# DMRC JE Electrical Question Paper With Explained Solution – 2016

Ques 11. Ripple in the output current of a step-down chopper feeding RLE load is maximum when the duty cycle is equal to:

1. 1
2. 0.5
3. 0.75
4. 0.33

Chopper is a static device.  A variable dc voltage is obtained from a constant dc voltage source. It is also known as the dc-to-dc converter. Chopper is widely used for motor control and regenerative braking.

• In a step-down chopper output voltage is less than the input voltage. Now consider the Fig of RLE step-down Chopper, where E signifies the Back EMF of the motor.

• The thyristor in the circuit acts as a switch.
• The Operation of the chopper can be divided into two modes.
• During Mode 1 When the thyristor is conducting i.e chopper is ON, the supply is connected across the load. Current flows from supply to load.
• During Mode 2 when the chopper is OFF, load current continues to flow in the same direction through FWD due to energy stored in inductor ‘L.
• Load current can be continuous or discontinuous depending on the values of ‘L’ and duty cycle d.
• For a continuous current operation, load current varies between two limits Imax and Imin.
• During mode 1 the load current increase from the Imin to Imax.
• During Mode 2 the load current decreased from Imax to Imin,
• When current becomes equal to Imax the chopper is turned off and it is turned on when current reduces to Imin.
• In Chopper the ripple (α)  increases and reaches the maximum value at 50% duty cycle then again starts decreasing.

Note:-  The expression of ripple and duty cycle is not included here and will be discussed in the theoretical section.

Ques 12. Which of the following are constant losses in Transformers?

1. Winding Losses
2. Core Losses
3. Both winding and core losses
4. None of the above

Basically, there is 2 Type of Losses In a transformer

1. Copper Losses(or I2R losses and Ohmic Losses) In the primary and secondary Winding. The copper Loss (Pc) has two components
1. Primary Winding copper losses
2. Secondary winding copper losses
2. Iron losses (or core Losses): Iron losses is called constant losses. The Iron Loss is further divided into two-part.
1. Hysteresis Losses
2. Eddy current Losses

Hysteresis loss is due to the reversal of magnetization in the transformer core. This loss depends upon the volume and grade of the iron, frequency of magnetic reversals, and value of flux density. It can be given by, the Steinmetz formula:

Hysteresis Loss = Kh × BM1.67 × f × v watts

where
Kh = Hysteresis constant depends upon the material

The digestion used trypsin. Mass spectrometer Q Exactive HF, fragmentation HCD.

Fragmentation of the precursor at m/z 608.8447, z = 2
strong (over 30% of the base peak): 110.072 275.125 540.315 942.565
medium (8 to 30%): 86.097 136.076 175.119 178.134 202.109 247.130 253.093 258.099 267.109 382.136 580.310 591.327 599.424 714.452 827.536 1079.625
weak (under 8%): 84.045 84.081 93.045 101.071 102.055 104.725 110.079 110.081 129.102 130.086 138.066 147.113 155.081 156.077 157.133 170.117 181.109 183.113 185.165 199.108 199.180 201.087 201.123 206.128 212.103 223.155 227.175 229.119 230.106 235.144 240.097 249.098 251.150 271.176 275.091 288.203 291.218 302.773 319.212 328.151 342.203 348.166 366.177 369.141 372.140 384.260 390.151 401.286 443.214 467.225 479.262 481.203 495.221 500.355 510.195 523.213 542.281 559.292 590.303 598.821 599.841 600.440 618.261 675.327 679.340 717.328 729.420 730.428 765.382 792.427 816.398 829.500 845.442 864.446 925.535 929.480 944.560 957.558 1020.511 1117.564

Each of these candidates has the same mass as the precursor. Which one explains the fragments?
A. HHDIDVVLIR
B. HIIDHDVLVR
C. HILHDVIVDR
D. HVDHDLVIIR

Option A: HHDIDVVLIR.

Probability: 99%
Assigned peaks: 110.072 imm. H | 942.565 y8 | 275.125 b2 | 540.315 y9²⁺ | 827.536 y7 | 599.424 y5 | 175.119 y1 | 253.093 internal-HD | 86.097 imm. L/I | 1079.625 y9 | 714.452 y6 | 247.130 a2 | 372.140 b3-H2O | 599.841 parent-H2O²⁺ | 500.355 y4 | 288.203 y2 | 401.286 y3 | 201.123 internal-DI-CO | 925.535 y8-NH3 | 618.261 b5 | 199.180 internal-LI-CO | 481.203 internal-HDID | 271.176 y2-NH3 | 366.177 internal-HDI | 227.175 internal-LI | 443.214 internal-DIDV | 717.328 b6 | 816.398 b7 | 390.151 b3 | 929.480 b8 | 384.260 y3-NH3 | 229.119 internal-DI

Bm = Maximum flux density
f = frequency
v = Volume of the core

Eddy current loss: In a transformer, the alternating current in the primary produces alternating flux in the core, this flux links with the secondary of the transformer and induces emf in the secondary, it may be possible that flux also links with some other conducting parts of transformer such as ferromagnetic core or iron body and induces local emf in these parts of transformer which will cause a circulating current to flow in these parts causing heat loss. These currents are called eddy currents and this loss is called eddy current loss.

Eddy current losses in the transformer is given by

Eddy current losses = Ke × Bm2 × f2 × t2

Where Ke = Eddy’s current constant
t = thickness of the core

From the above discussion, we can say that the Hysteresis loss depends upon both voltage and frequency, while the eddy current loss mainly depends upon voltage.

As for transformers, normally we keep the supply voltage and frequency constant in regards to maintaining stability and reliability. So, the iron losses also remain constant.

Ques 13. Deep bar rotor construction is used in three-phase induction motors to mainly:

1. Control Speed
2. Control Power Factor
3. Increase the Starting Torque
4. None of these

There is no constructional difference between the stator of the deep bar motor and that of an ordinary induction motor. The rotor consists of deep bars, short-circuited by two end rings one on each side. A bar may be assumed to be made up of a number of narrow layers connected in parallel. It is seen that the topmost layer element is linked with minimum leakage flux and therefore its leakage inductance is minimum. On the other hand, the bottom layer links maximum flux, therefore its leakage inductance is maximum.

At starting the rotor frequency is equal to the supply frequency. The bottom layer element offers more impedance to the current flow the upper layer hence the maximum current flows through the top layer and the minimum through the bottom layer. This unequal current distribution causes the effective rotor resistance to increase. With a high rotor resistance at starting condition, the starting torque is relatively high & starting current is low as desired.

Now under normal operating conditions, the slip and the rotor frequency are very small. The reactance of all the layers is small compared to their resistances. The impedances of all the layers are nearly equal, so current flows through all the parts of the bar equally. The resulting large cross-section area makes rotor resistance small, resulting in good efficiency at low slips.

Ques 14. Two transformers with identical voltage ratings are working in parallel to supply a common load. The percentage impedance of one transformer is higher compared to that of other. The load sharing between the two transformers will:

1. Be proportional to their percentage impedance
2. Be independent of their percentage impedance
3. Be inversely proportional to their respective impedance
4. Depend on the resistance to leakage reactance ratio of each transformer